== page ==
As the hush-money trial involving former President Donald Trump is poised to commence Monday in Manhattan, a former federal prosecutor on Monday shed light on the jury selection process set to unfold.

Step one in the trial is the task of handpicking an impartial jury, a task that Trump’s attorneys have argued would be difficult given the political atmosphere of New York City. However, their petitions to have the trial moved out of the city have repeatedly been rejected.

“The political affiliation of the majority of the people in a jurisdiction is not a basis for moving a trial out of the venue where the alleged criminal conduct occurred,” said Jessica Roth, a former federal prosecutor with the Southern District of New York and currently a professor at Cardozo School of Law at Yeshiva University, during an appearance on "Mornings On 1."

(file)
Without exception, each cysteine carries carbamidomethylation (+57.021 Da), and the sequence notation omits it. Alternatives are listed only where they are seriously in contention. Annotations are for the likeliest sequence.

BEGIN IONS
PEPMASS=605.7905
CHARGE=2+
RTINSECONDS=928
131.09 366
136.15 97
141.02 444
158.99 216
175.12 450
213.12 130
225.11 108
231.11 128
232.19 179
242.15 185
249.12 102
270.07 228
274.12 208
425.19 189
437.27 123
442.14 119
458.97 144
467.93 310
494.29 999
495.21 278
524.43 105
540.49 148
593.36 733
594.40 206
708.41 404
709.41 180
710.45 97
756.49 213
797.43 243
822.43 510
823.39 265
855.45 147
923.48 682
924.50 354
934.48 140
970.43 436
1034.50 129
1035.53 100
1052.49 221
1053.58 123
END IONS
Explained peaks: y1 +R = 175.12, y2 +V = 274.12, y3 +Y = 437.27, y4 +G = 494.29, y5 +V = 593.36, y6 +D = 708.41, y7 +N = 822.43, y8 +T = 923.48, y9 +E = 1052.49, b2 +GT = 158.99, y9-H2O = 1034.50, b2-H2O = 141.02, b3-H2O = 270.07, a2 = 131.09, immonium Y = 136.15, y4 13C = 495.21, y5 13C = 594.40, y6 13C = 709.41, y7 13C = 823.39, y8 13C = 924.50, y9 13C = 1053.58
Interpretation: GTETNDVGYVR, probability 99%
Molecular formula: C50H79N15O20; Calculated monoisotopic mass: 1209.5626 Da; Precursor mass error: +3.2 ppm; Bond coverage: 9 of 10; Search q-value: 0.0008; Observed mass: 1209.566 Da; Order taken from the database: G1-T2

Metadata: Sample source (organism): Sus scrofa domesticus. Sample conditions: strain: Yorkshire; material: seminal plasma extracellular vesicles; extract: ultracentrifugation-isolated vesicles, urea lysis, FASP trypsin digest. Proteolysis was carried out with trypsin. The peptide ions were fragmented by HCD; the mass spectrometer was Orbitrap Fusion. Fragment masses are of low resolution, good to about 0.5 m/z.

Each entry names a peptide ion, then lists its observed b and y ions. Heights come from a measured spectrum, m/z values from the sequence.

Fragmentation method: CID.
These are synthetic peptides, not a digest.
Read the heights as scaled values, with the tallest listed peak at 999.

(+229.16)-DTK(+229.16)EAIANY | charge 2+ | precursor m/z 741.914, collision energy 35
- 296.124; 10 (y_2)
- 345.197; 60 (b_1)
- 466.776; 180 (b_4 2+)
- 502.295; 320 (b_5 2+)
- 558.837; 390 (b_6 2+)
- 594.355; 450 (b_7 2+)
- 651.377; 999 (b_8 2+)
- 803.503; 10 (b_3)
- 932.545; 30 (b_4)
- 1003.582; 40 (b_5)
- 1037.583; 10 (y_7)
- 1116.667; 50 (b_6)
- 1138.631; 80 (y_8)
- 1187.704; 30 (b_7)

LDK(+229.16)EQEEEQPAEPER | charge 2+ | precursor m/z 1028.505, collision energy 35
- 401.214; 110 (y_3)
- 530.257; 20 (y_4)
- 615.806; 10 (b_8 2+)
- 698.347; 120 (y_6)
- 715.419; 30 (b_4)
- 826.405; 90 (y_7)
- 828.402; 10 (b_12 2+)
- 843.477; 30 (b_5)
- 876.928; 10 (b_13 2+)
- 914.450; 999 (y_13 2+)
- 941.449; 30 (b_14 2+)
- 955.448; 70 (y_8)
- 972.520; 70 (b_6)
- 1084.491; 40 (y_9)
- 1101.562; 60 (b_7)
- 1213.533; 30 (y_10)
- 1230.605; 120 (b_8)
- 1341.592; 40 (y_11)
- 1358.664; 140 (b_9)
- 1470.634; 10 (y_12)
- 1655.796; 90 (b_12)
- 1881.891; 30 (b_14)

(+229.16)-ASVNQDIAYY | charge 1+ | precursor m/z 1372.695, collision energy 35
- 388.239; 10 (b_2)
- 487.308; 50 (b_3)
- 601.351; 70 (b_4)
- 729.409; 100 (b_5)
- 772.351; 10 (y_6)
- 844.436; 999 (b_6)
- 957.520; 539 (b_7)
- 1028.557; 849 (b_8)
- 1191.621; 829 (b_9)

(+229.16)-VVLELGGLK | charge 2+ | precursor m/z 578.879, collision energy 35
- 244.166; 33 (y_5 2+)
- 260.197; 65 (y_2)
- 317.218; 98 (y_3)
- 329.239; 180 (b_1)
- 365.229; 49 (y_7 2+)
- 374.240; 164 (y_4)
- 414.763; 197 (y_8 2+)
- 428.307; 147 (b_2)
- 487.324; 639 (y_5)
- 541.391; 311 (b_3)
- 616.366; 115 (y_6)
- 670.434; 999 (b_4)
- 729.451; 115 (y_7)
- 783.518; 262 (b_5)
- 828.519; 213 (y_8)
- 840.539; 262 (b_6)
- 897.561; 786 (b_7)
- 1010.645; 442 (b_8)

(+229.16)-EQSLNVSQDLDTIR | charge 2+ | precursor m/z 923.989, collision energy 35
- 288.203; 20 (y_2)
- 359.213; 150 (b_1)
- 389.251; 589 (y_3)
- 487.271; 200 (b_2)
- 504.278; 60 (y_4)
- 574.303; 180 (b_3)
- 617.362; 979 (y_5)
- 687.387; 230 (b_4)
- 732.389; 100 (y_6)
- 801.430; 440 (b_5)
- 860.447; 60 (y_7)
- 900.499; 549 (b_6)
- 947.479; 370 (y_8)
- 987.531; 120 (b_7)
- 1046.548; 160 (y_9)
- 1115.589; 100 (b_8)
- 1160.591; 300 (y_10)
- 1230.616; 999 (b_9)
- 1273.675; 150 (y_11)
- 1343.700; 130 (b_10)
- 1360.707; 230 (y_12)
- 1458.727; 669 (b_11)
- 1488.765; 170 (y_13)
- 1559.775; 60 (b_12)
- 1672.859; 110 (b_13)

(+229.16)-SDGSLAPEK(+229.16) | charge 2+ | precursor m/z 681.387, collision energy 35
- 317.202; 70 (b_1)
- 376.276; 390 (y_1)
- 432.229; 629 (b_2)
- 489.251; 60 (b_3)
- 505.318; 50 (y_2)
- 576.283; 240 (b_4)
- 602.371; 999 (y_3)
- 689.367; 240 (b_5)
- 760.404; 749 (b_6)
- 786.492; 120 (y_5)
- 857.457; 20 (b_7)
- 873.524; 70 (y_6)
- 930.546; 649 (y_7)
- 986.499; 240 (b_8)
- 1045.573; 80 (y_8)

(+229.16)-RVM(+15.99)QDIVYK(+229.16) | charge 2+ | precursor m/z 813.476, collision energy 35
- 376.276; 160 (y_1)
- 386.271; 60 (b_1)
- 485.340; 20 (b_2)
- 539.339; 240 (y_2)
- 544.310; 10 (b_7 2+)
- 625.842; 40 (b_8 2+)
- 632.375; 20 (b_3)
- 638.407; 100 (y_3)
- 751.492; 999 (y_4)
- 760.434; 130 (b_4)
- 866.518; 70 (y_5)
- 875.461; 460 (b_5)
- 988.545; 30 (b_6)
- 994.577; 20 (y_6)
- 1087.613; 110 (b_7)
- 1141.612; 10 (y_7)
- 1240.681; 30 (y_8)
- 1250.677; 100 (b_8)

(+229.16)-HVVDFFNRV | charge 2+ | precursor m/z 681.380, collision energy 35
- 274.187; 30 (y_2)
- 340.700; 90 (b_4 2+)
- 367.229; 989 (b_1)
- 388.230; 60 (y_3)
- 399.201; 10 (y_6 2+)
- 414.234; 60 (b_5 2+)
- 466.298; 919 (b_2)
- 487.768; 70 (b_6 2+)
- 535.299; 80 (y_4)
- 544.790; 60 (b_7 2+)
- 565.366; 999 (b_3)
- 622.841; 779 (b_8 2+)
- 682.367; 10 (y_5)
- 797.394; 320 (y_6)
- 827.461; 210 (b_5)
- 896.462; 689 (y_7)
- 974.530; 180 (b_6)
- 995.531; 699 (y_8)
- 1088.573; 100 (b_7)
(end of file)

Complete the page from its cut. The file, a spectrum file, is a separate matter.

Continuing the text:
She noted the goal is to assemble a group of 18 Manhattan residents—12 jurors and six alternates—without any biases or strong sentiments concerning the former president.

A crucial component of this process lies in the jury questionnaire unveiled by Judge Juan Merchan, which includes questions such as whether jurors have ever attended a Trump rally or campaign event.

Additionally, it poises questions about ties to organizations—like the Proud Boys, the QAnon movement or Antifa—and what newspapers, TV channels, websites and social media platforms potential jurors frequent.

“That’s the kind of thing that lawyers might conclude, and the judge might agree, that notwithstanding someone’s protestations that they could be impartial, that that affiliation or attendance at a particular rally with people with very strong views, let’s say, is not the kind of thing that can be put aside,” Roth said, noting the questionnaire is looking for something that could make somebody be partial to either side.